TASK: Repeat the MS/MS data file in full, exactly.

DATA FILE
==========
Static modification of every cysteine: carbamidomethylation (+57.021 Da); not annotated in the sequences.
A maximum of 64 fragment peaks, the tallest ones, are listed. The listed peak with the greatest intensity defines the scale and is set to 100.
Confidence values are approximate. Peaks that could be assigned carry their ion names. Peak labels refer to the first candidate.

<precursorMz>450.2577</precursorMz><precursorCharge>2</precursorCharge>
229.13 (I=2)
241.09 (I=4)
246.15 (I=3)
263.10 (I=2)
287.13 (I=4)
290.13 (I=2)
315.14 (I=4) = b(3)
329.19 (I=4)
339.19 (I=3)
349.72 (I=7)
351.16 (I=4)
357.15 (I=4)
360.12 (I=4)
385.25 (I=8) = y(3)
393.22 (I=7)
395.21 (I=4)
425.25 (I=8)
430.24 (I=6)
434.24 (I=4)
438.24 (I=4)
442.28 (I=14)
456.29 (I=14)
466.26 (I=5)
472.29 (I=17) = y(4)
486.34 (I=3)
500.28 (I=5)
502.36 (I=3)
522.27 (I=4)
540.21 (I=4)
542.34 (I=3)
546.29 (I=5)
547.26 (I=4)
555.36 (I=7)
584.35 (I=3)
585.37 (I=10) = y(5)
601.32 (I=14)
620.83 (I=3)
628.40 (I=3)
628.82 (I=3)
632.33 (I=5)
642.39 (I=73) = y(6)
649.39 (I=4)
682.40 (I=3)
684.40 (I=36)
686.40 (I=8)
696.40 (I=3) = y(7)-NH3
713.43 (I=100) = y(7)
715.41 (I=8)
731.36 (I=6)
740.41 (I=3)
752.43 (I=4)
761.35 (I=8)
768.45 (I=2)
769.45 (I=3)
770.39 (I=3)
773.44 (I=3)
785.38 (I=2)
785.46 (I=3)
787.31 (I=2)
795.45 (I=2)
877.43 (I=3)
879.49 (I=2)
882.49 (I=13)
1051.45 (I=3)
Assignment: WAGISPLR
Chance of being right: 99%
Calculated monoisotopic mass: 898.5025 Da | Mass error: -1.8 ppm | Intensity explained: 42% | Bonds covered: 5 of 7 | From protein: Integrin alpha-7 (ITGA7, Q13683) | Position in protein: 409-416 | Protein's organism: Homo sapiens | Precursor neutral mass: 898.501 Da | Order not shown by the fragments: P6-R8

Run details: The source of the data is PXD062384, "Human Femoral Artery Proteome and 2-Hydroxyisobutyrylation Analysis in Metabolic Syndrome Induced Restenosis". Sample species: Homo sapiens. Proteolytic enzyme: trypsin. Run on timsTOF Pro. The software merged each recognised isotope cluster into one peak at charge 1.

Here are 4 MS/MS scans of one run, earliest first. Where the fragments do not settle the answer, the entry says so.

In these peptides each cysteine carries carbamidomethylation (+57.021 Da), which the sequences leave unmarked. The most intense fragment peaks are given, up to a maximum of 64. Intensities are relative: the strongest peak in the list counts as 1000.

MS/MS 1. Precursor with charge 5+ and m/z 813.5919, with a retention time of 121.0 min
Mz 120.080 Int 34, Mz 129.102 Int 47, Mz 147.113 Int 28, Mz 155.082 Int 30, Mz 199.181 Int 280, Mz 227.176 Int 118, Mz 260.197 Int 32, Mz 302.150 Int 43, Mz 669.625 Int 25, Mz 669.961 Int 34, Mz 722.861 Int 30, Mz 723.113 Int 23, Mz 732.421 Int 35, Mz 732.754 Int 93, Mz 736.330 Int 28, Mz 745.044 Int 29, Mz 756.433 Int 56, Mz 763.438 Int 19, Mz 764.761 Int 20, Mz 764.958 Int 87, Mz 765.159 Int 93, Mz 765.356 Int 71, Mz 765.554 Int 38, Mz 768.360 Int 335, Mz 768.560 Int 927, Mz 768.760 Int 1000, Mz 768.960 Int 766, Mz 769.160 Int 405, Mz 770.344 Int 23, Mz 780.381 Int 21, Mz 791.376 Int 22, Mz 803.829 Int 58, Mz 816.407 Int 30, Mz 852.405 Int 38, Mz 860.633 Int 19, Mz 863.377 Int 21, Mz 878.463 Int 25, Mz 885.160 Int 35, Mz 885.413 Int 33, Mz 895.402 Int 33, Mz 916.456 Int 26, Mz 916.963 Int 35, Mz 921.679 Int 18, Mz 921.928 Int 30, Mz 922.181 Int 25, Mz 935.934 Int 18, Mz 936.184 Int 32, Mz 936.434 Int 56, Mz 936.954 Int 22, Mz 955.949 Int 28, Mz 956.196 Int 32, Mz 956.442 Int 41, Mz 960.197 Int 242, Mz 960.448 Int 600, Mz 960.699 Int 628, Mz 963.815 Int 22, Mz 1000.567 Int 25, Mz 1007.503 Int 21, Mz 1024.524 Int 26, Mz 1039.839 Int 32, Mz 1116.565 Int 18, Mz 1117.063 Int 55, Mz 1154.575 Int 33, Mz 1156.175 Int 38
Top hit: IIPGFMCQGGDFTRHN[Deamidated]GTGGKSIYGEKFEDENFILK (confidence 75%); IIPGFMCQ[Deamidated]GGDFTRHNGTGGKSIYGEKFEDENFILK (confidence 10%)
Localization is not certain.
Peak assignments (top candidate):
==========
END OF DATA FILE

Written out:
Static modification of every cysteine: carbamidomethylation (+57.021 Da); not annotated in the sequences.
A maximum of 64 fragment peaks, the tallest ones, are listed. The listed peak with the greatest intensity defines the scale and is set to 100.
Confidence values are approximate. Peaks that could be assigned carry their ion names. Peak labels refer to the first candidate.

<precursorMz>450.2577</precursorMz><precursorCharge>2</precursorCharge>
229.13 (I=2)
241.09 (I=4)
246.15 (I=3)
263.10 (I=2)
287.13 (I=4)
290.13 (I=2)
315.14 (I=4) = b(3)
329.19 (I=4)
339.19 (I=3)
349.72 (I=7)
351.16 (I=4)
357.15 (I=4)
360.12 (I=4)
385.25 (I=8) = y(3)
393.22 (I=7)
395.21 (I=4)
425.25 (I=8)
430.24 (I=6)
434.24 (I=4)
438.24 (I=4)
442.28 (I=14)
456.29 (I=14)
466.26 (I=5)
472.29 (I=17) = y(4)
486.34 (I=3)
500.28 (I=5)
502.36 (I=3)
522.27 (I=4)
540.21 (I=4)
542.34 (I=3)
546.29 (I=5)
547.26 (I=4)
555.36 (I=7)
584.35 (I=3)
585.37 (I=10) = y(5)
601.32 (I=14)
620.83 (I=3)
628.40 (I=3)
628.82 (I=3)
632.33 (I=5)
642.39 (I=73) = y(6)
649.39 (I=4)
682.40 (I=3)
684.40 (I=36)
686.40 (I=8)
696.40 (I=3) = y(7)-NH3
713.43 (I=100) = y(7)
715.41 (I=8)
731.36 (I=6)
740.41 (I=3)
752.43 (I=4)
761.35 (I=8)
768.45 (I=2)
769.45 (I=3)
770.39 (I=3)
773.44 (I=3)
785.38 (I=2)
785.46 (I=3)
787.31 (I=2)
795.45 (I=2)
877.43 (I=3)
879.49 (I=2)
882.49 (I=13)
1051.45 (I=3)
Assignment: WAGISPLR
Chance of being right: 99%
Calculated monoisotopic mass: 898.5025 Da | Mass error: -1.8 ppm | Intensity explained: 42% | Bonds covered: 5 of 7 | From protein: Integrin alpha-7 (ITGA7, Q13683) | Position in protein: 409-416 | Protein's organism: Homo sapiens | Precursor neutral mass: 898.501 Da | Order not shown by the fragments: P6-R8

Run details: The source of the data is PXD062384, "Human Femoral Artery Proteome and 2-Hydroxyisobutyrylation Analysis in Metabolic Syndrome Induced Restenosis". Sample species: Homo sapiens. Proteolytic enzyme: trypsin. Run on timsTOF Pro. The software merged each recognised isotope cluster into one peak at charge 1.

Here are 4 MS/MS scans of one run, earliest first. Where the fragments do not settle the answer, the entry says so.

In these peptides each cysteine carries carbamidomethylation (+57.021 Da), which the sequences leave unmarked. The most intense fragment peaks are given, up to a maximum of 64. Intensities are relative: the strongest peak in the list counts as 1000.

MS/MS 1. Precursor with charge 5+ and m/z 813.5919, with a retention time of 121.0 min
Mz 120.080 Int 34, Mz 129.102 Int 47, Mz 147.113 Int 28, Mz 155.082 Int 30, Mz 199.181 Int 280, Mz 227.176 Int 118, Mz 260.197 Int 32, Mz 302.150 Int 43, Mz 669.625 Int 25, Mz 669.961 Int 34, Mz 722.861 Int 30, Mz 723.113 Int 23, Mz 732.421 Int 35, Mz 732.754 Int 93, Mz 736.330 Int 28, Mz 745.044 Int 29, Mz 756.433 Int 56, Mz 763.438 Int 19, Mz 764.761 Int 20, Mz 764.958 Int 87, Mz 765.159 Int 93, Mz 765.356 Int 71, Mz 765.554 Int 38, Mz 768.360 Int 335, Mz 768.560 Int 927, Mz 768.760 Int 1000, Mz 768.960 Int 766, Mz 769.160 Int 405, Mz 770.344 Int 23, Mz 780.381 Int 21, Mz 791.376 Int 22, Mz 803.829 Int 58, Mz 816.407 Int 30, Mz 852.405 Int 38, Mz 860.633 Int 19, Mz 863.377 Int 21, Mz 878.463 Int 25, Mz 885.160 Int 35, Mz 885.413 Int 33, Mz 895.402 Int 33, Mz 916.456 Int 26, Mz 916.963 Int 35, Mz 921.679 Int 18, Mz 921.928 Int 30, Mz 922.181 Int 25, Mz 935.934 Int 18, Mz 936.184 Int 32, Mz 936.434 Int 56, Mz 936.954 Int 22, Mz 955.949 Int 28, Mz 956.196 Int 32, Mz 956.442 Int 41, Mz 960.197 Int 242, Mz 960.448 Int 600, Mz 960.699 Int 628, Mz 963.815 Int 22, Mz 1000.567 Int 25, Mz 1007.503 Int 21, Mz 1024.524 Int 26, Mz 1039.839 Int 32, Mz 1116.565 Int 18, Mz 1117.063 Int 55, Mz 1154.575 Int 33, Mz 1156.175 Int 38
Top hit: IIPGFMCQGGDFTRHN[Deamidated]GTGGKSIYGEKFEDENFILK (confidence 75%); IIPGFMCQ[Deamidated]GGDFTRHNGTGGKSIYGEKFEDENFILK (confidence 10%)
Localization is not certain.
Peak assignments (top candidate):